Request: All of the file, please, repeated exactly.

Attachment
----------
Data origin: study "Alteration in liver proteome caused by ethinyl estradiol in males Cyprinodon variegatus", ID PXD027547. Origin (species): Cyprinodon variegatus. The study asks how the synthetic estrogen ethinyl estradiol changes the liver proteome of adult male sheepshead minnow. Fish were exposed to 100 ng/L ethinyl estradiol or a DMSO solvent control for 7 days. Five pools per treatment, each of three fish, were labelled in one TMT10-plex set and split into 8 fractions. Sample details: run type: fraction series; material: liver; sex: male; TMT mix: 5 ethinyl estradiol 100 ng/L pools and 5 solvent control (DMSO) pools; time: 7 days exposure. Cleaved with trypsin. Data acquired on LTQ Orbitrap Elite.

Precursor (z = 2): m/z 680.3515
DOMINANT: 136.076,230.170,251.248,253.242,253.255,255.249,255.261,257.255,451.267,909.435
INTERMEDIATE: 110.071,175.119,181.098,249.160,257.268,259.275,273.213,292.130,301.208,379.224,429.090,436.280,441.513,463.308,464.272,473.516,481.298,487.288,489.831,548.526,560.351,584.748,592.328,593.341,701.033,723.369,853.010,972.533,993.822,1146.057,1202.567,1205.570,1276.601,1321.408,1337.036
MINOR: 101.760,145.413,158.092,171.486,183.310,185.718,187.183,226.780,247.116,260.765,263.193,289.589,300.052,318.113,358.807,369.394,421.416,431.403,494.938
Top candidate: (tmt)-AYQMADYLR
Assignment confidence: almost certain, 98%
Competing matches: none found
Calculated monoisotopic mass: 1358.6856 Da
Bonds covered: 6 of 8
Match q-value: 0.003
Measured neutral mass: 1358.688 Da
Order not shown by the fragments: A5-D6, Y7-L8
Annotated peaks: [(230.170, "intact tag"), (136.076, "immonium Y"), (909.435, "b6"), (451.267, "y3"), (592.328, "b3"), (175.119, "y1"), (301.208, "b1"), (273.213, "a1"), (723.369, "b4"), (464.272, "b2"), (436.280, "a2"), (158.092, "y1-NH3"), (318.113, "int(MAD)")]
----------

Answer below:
Data origin: study "Alteration in liver proteome caused by ethinyl estradiol in males Cyprinodon variegatus", ID PXD027547. Origin (species): Cyprinodon variegatus. The study asks how the synthetic estrogen ethinyl estradiol changes the liver proteome of adult male sheepshead minnow. Fish were exposed to 100 ng/L ethinyl estradiol or a DMSO solvent control for 7 days. Five pools per treatment, each of three fish, were labelled in one TMT10-plex set and split into 8 fractions. Sample details: run type: fraction series; material: liver; sex: male; TMT mix: 5 ethinyl estradiol 100 ng/L pools and 5 solvent control (DMSO) pools; time: 7 days exposure. Cleaved with trypsin. Data acquired on LTQ Orbitrap Elite.

Precursor (z = 2): m/z 680.3515
DOMINANT: 136.076,230.170,251.248,253.242,253.255,255.249,255.261,257.255,451.267,909.435
INTERMEDIATE: 110.071,175.119,181.098,249.160,257.268,259.275,273.213,292.130,301.208,379.224,429.090,436.280,441.513,463.308,464.272,473.516,481.298,487.288,489.831,548.526,560.351,584.748,592.328,593.341,701.033,723.369,853.010,972.533,993.822,1146.057,1202.567,1205.570,1276.601,1321.408,1337.036
MINOR: 101.760,145.413,158.092,171.486,183.310,185.718,187.183,226.780,247.116,260.765,263.193,289.589,300.052,318.113,358.807,369.394,421.416,431.403,494.938
Top candidate: (tmt)-AYQMADYLR
Assignment confidence: almost certain, 98%
Competing matches: none found
Calculated monoisotopic mass: 1358.6856 Da
Bonds covered: 6 of 8
Match q-value: 0.003
Measured neutral mass: 1358.688 Da
Order not shown by the fragments: A5-D6, Y7-L8
Annotated peaks: [(230.170, "intact tag"), (136.076, "immonium Y"), (909.435, "b6"), (451.267, "y3"), (592.328, "b3"), (175.119, "y1"), (301.208, "b1"), (273.213, "a1"), (723.369, "b4"), (464.272, "b2"), (436.280, "a2"), (158.092, "y1-NH3"), (318.113, "int(MAD)")]